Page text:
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Chemeketa’s Food Pantry provides help for the hungry

According to a national study conducted by the University of Wisconsin, one in three community college students struggle with food insecurity.

Grecia Garcia Perez, who coordinates the Chemeketa Food Pantry, wants those students to know there is a place they can go for help.

Every month more than 40,000 people, including 14,000 kids, access emergency food services through the Marion-Polk Food Share program. While the MPFS relies heavily on donations, they have programs installed to provide a reoccurring stream of fresh food to pantries across the county. The Youth Farm here on campus is one of those programs, ran in partnership with Chemeketa and Oregon State University Extension.

Photo by Diana Inch

The Youth Farm on campus grows over 50 varieties of fruits and vegetables, and all products are grown organically. In addition to the abundant supply of fresh foods, the farm has provided a much needed boost to the local ecosystem, everything from insects to field mice, and even an osprey.

While the food grown at the Youth Farm is not disbursed solely to the Food Pantry on campus, it remains an important source for fresh fruits and vegetables because food drives and donations are normally non-perishable foods.

Chemeketa’s Food Pantry is nestled away in the corner of Bldg. 2, Rm. 176. It is very easy to miss. However, it is a valuable resource that many students in need may not be aware of. The food pantry is open to everyone in the community, not just Chemeketa students.

“We just feel that we cannot really turn people away if they are hungry. For me, that would be really hard to do,” said Garcia Perez.

The Food Pantry carries a wide variety of food items. Everything from typical shelf staples such as ramen, cereal, pasta, and rice, to fresh fruits and vegetables. However, with only one shipment of food per week, the inventory goes quickly. Garcia Perez receives a weekly supply from the Marion-Polk County Food Share.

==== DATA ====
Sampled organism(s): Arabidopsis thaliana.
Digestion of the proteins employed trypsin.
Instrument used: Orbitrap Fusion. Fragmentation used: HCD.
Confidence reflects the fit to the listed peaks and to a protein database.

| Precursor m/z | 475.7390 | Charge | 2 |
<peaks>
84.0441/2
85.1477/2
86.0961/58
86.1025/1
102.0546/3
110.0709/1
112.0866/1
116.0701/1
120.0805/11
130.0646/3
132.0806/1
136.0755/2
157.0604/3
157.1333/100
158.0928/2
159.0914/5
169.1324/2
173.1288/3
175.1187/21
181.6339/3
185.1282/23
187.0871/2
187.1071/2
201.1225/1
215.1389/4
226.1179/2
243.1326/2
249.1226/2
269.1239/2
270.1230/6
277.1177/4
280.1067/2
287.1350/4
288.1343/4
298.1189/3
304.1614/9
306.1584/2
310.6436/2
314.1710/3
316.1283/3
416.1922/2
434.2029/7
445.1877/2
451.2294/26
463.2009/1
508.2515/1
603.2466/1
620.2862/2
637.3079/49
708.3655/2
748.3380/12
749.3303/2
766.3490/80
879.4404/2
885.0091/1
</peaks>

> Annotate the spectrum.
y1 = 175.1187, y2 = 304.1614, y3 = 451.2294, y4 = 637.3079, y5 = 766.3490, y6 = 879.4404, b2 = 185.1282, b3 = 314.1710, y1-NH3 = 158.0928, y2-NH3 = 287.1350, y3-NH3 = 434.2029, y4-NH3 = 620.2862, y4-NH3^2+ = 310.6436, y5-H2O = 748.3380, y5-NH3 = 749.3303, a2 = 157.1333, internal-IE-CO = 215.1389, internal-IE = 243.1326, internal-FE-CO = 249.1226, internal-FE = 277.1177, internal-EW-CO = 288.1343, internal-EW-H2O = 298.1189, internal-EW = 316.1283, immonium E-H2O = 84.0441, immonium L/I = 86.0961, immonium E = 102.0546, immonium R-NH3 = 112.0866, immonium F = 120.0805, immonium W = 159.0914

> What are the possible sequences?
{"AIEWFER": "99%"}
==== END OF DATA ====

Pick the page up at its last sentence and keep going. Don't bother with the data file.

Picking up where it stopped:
“We receive about 300 to 600 pounds per week of fresh fruits, vegetables, and bread. They go super quick. As of right now, I only have about 20 pounds of fresh tomatoes left from the four hundred pounds that we picked up yesterday. That just shows how much of a need there is,” said Garcia Perez.

In addition to fresh food, the pantry also offers personal hygiene supplies such as deodorant, shampoo, soaps and detergents. In a testament to the caring values of those who run the food pantry, they recognize the need to support those members of the family who may become neglected in a food shortage. “A lot of our students may have a pet companion or a service dog, so we also have dog food and cat food because if you are hungry and you also have a service animal, maybe the animal is also hungry,” Garcia Perez said.

Garcia Perez acknowledges that there is a stigma around using food pantries.

An assortment of non-perishables at the Chemeketa Food Pantry.

“Even people that they might look up to might’ve struggled in their life with hunger. I myself did that. I remember. We’ve all been there. I think sharing that personal story is important to break that taboo because one out of three students, one of your friends, has struggled with this. So if we’re more open about having conversations about financial instability and what that means when you’re a student especially, I think we can break some of those taboos,” said Garcia Perez.

Last year the food pantry helped 4,135 people. Most of those were students, however that number includes 436 children as well. That equates to 344 people per month. Despite these numbers, Garcia-Perez believes there are still more students who may be in need.

“National statistics show that one out of three community college students are actually food insecure. And I am pretty sure we’re not reaching every student who’s hungry here at Chemeketa,” said Garcia Perez.

With the pantry always in need of more supplies to meet the ever growing demand, students at Chemeketa have the opportunity to make a lasting impact. Garcia Perez is always in need of volunteers.

“I go and pick up hundreds of pounds [of food], sometimes I do it by myself so it’s helpful to have someone to help me carry boxes. If they want to volunteer with us, they can help us do a fundraiser,” said Garcia Perez.

Students who may not have extra free time to volunteer can still support the program in other ways.

“We have donations going around all year. Staff put on events for donations and we have food barrels so different clubs instead of asking for money, they can ask for a donation of some kind for the food pantry. We also have penny drives as well to collect funds for the pantry,” said Garcia Perez.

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